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PARK CITY — U.S. Documentary Competition — Where most documentaries impart information and answer questions, The Redemption of General Butt Naked is most rewarding when it poses questions instead. Filmmakers Eric Strauss and Daniele Anastasion tell the stranger-than-fiction story of a one-time tribal priest in the African country of Liberia, who first transforms himself into a notorious warlord known as “General Butt Naked,” butchering thousands by his own hand or those of his mostly child soldiers, then reinvented himself as a Christian evangelist calling himself Joshua Milton Blahyi.
The questions pile on top of one another: Do you believe him? Is justice served when the perpetrator of so many atrocities merely says he’s sorry? Can anyone truly forgive such transgressions? On and on the questions flow.
Utterly fascinating with a charismatic central figure — love him or loathe him — who is made for the big screen, The Redemption of General Butt Nakedcould be a small hit in specialty venues for adventurous distributors domestically and certainly overseas.
First about that name: During Liberia’s blood-drenched 14-year civil war, this man and his warriors — and there is photographic evidence to back this up — strode into street battles armed with little more than AK-47s and cutlasses, seemingly impervious to their enemy’s bullets. Lacking clothes, many believed they wore the armor of invisibility. The Butt-Naked army was the most feared militia in all of Liberia.
The general preferred children to fight for him. They focused better and had no sense of their own futures, he admits. He explains — and this is sheer evil genius — that he screened for them Hollywood war and action movies, showing an actor being killed in one film only to re-appear in another. He tells his young soldiers that the people they kill go to live in another movie.
But that’s all past, a “dream” as he puts it. Now he has found Jesus and returns from a 10-year exile to preach about redemption and forgiveness. You’re allowed as much cynicism as you like over this war criminal that finds so much hope in the idea of forgiveness.
But he does seek out the families of those he killed and those victims who still live and does beg for their forgiveness. And he is the first warlord to testify before Liberia’s Truth and Reconciliation Commission where he confesses to upwards of 20,000 deaths by him and his army. Another ex-warrior, 2011 presidential candidate Senator Prince Johnson, is seen on camera refusing to appear and angrily rejecting his guilt.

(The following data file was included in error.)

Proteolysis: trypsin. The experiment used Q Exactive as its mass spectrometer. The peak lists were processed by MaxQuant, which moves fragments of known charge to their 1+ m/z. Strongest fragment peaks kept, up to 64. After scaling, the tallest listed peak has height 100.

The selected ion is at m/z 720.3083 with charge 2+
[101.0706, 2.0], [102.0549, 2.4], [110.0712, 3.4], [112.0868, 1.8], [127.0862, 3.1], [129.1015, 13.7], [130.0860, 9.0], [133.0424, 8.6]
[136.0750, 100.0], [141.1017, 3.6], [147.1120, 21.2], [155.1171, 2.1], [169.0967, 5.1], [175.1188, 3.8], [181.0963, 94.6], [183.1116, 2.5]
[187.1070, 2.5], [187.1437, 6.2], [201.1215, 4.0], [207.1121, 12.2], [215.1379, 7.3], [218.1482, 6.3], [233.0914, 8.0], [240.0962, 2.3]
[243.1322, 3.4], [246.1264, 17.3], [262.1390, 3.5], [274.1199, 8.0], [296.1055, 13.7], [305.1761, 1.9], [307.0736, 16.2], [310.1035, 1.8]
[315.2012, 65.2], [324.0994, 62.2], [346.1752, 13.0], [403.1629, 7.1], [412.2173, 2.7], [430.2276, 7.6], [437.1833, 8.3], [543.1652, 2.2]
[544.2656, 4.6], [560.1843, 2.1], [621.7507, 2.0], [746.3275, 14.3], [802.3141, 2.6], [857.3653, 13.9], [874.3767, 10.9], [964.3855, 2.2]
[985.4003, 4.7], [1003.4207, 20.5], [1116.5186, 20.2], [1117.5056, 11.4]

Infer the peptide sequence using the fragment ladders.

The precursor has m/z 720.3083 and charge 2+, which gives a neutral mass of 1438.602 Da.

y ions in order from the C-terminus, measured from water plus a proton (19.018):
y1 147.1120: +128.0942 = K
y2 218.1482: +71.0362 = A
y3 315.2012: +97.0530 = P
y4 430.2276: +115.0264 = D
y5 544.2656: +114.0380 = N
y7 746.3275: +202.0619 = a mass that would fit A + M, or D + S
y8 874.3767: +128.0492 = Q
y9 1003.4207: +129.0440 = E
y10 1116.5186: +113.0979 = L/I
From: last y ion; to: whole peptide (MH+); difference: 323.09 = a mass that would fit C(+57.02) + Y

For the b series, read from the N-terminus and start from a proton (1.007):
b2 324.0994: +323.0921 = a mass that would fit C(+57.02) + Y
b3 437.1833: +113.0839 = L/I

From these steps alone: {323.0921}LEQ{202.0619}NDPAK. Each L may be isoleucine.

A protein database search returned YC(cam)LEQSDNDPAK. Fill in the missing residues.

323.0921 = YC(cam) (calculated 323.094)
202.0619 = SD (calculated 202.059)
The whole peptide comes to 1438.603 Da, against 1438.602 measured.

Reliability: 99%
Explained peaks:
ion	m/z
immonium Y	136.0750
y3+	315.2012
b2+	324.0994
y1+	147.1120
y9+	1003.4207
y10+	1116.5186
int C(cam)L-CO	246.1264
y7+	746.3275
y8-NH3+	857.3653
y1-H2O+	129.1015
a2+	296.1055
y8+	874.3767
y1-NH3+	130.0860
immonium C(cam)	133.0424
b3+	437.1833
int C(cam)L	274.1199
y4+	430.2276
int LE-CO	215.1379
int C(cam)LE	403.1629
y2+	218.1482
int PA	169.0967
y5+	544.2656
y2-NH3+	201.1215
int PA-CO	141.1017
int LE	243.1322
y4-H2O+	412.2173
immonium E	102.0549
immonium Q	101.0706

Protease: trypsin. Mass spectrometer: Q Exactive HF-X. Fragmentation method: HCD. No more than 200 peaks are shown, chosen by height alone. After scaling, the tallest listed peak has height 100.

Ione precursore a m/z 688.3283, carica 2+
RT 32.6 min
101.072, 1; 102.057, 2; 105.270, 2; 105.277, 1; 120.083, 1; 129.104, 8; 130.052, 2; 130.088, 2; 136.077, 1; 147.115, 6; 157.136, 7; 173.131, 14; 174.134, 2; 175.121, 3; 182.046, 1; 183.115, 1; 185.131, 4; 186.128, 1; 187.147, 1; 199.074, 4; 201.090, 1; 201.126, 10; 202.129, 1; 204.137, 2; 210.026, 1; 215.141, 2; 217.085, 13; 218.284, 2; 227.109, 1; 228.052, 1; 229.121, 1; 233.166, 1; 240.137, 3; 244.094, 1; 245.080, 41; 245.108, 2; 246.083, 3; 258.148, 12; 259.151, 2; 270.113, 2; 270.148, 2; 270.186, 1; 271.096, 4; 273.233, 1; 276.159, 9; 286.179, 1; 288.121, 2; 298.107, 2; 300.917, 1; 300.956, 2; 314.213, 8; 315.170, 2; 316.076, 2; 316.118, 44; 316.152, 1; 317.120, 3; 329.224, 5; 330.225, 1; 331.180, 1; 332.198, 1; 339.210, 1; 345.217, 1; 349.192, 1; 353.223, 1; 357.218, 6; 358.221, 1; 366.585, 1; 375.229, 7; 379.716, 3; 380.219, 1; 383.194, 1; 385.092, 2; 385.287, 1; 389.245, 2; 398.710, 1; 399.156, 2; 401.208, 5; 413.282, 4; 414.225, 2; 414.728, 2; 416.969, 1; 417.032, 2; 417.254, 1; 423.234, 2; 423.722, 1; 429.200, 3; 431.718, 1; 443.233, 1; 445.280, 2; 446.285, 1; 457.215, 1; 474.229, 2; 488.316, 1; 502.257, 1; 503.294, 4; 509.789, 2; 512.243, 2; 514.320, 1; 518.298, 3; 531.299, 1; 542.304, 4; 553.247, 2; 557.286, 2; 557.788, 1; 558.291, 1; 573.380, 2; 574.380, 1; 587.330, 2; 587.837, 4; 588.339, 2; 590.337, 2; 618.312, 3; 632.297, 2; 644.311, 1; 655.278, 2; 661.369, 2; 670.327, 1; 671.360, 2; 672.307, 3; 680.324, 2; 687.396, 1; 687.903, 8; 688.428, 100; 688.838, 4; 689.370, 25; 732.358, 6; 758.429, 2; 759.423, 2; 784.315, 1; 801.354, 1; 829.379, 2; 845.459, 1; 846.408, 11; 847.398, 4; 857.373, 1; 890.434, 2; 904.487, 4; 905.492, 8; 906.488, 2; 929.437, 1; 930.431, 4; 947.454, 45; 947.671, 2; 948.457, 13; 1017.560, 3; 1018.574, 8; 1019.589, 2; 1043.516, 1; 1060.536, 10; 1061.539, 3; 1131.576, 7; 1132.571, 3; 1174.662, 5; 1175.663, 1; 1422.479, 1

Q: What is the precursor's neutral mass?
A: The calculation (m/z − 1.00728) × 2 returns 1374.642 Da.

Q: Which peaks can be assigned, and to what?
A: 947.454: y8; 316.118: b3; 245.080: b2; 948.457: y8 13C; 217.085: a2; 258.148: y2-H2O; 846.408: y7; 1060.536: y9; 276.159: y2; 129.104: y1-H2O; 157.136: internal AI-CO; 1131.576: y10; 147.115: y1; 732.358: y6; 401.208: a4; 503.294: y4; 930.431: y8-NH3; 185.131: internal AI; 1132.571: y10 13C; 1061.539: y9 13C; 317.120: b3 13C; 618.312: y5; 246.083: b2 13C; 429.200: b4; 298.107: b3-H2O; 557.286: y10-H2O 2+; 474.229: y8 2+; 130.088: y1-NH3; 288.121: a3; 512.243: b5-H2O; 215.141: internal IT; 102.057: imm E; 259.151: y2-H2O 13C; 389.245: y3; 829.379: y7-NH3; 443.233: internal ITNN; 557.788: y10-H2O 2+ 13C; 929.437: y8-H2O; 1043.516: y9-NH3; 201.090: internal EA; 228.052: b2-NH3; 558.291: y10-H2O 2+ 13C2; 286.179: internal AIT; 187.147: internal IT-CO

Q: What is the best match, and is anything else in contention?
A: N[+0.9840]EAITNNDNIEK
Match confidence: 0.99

When the TRC report recommends amnesty for Joshua, death threats begin so he flees, abandoning his wife and children, to live in a refugee camp in Ghana. He later returns, but you can understand why a follower now believes all his actions are for his own “self-benefit.”
You might also notice his choice of words as a repentant. (English is the common language throughout this nation founded by former American slaves.) To one victim he declares: “You haveto forgive me.” This is still the command of a general, not a preacher.
Strauss and Anastasion have not just caught lightning in a bottle in the five years they tracked this mercurial personality. They also get just the right archival footage, interviews, staggering confessions and highly emotional moments to draw a necessarily ambiguous portrait of this complex individual. They withhold any personal judgments to let audiences draw their own conclusions.
One man who knows Joshua estimates that in the balance between good and evil, Joshua is roughly 75 percent good and 25 percent bad. That may have to do for now.
This is an extremely unsetting film that holds you tightly in its grip for its almost too short running time.
Venue: Sundance Film Festival, U.S. Documentary Competition
Part2 Pictures in association with Mad Monitor
Directors-producers: Eric Strauss, Daniele Anastasion
Executive producers: Gregory Henry, David Shadrack Smith
Director of photography: Eric Strauss, Ryan Hill, Peter Hutchens
Music: Justin Helland
Editor: Jeremy Siefer
Sales: The Film Sales Co.
No rating, 84 minutes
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